Spray muffin pan and line with pie crust. Scoop filling into each shell. Top with more crust and cinch edges.
Bake at 375 degrees for 35 minutes or until crust is golden brown.
Reggie (Owen Wilson) doesn’t fit in with the other turkeys. Though ignorance to their fate may keep them in a state of bliss, Reggie knows just what will happen to all of them come Thanksgiving. If only they’ listen!
When the President’s daughter chooses Reggie to be pardoned, and takes him in as a pet, he realizes not being part of a flock isn’t so bad after all. Yet just as Reggie settles into his new, comfortable life he gets roped into time traveling back to the first Thanksgiving to alter history. What if turkeys were never a Thanksgiving menu staple from the start?
The film is harmless, but wacky. There are spaceships, time machines, dance brawls, a waddle puffing contest, and a President who sounds a lot like Bill Clinton. Free Birds reminds me of a Will Ferris movie for kids. The plot is loopy and far-fetched, but there’s a silly cuteness about it. There aren’t many themes, but one that’s said outright: If we don’t do things, we become dumb.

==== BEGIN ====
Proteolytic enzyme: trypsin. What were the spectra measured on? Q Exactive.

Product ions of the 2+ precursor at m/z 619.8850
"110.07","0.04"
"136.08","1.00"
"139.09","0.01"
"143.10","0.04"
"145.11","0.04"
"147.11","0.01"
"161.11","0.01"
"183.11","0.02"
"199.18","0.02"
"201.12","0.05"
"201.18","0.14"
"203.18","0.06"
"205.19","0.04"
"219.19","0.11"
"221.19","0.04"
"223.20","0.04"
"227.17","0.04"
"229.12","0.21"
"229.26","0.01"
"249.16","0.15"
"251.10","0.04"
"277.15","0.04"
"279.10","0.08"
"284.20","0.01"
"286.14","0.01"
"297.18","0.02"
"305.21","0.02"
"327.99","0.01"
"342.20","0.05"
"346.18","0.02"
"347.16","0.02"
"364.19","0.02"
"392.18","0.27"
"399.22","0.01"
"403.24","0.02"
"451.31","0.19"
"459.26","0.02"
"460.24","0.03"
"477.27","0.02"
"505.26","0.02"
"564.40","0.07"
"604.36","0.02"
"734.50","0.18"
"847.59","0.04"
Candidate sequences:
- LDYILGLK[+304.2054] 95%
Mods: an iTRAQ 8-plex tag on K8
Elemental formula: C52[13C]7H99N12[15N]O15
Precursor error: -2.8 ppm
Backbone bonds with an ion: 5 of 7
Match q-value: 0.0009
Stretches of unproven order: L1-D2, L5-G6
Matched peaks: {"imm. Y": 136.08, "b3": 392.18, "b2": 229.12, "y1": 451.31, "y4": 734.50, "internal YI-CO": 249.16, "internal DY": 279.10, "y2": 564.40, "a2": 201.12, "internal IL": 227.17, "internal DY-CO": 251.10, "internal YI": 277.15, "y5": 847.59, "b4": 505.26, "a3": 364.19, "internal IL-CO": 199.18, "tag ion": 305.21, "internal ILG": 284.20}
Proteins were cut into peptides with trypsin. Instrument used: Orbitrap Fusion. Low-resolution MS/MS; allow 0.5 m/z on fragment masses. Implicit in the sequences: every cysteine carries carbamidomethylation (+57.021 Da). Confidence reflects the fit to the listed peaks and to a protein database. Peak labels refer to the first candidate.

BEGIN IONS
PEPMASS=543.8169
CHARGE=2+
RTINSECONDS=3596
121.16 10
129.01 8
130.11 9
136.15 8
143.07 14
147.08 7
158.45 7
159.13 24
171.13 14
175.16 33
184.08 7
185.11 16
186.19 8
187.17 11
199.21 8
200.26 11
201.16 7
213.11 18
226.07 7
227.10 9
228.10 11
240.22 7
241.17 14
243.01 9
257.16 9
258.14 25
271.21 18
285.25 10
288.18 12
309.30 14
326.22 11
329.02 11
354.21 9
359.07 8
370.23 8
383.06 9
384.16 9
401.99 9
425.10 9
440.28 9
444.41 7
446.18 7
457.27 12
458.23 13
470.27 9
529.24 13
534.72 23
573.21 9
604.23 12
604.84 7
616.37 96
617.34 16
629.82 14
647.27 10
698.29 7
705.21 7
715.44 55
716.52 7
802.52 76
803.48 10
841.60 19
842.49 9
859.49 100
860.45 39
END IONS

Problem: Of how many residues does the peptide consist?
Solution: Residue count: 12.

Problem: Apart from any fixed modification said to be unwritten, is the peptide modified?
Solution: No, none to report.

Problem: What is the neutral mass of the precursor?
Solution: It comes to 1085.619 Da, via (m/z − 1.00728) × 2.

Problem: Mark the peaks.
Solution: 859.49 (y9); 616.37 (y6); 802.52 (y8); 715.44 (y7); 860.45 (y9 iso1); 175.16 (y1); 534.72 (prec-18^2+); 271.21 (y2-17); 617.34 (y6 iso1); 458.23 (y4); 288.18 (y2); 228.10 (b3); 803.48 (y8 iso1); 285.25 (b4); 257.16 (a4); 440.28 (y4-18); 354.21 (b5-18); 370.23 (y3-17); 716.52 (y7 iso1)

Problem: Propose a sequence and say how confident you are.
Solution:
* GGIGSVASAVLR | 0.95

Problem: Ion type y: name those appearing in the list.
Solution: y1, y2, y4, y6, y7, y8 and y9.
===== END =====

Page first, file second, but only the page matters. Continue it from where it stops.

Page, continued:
My kids laughed a few times, but when I told my 9 and 11-year-old boys afterward that I’d describe it as “wacky,” my 9-year-old said he’d describe it as “dumb.” Guess he didn’t like it as much as I thought.
Don’t rush out to see Free Birds, though if you’re ever going to see it, it’s sort of fun to see in preparation for Thanksgiving. Save your money and wait for it to come out on video for kids under 6.
Kid Focused Grades for Free Birds:
Compelling story line- D (A lot is squeezed in- it gets confusing to follow and the plot is weak.)
Strong message- C
Leading character is a role model- C (Reggie is a silly, harmless turkey who tries to be brave. His character is the best part of the movie.)
Sexual or adult content – A- (Reggie flirts with his love interest Jenny, played by Amy Poehler. In a scene it is inferred a turkey dies in a fire- the only serious part of the film.)
Language and Violence- B (Words like stupid and idiot are said frequently. There are some slapstick fighting scenes too.)
Suited for the whole family- B-
Overall Kid Focused Grade for Free Birds: C
Running Time: 1 hour 31 minutes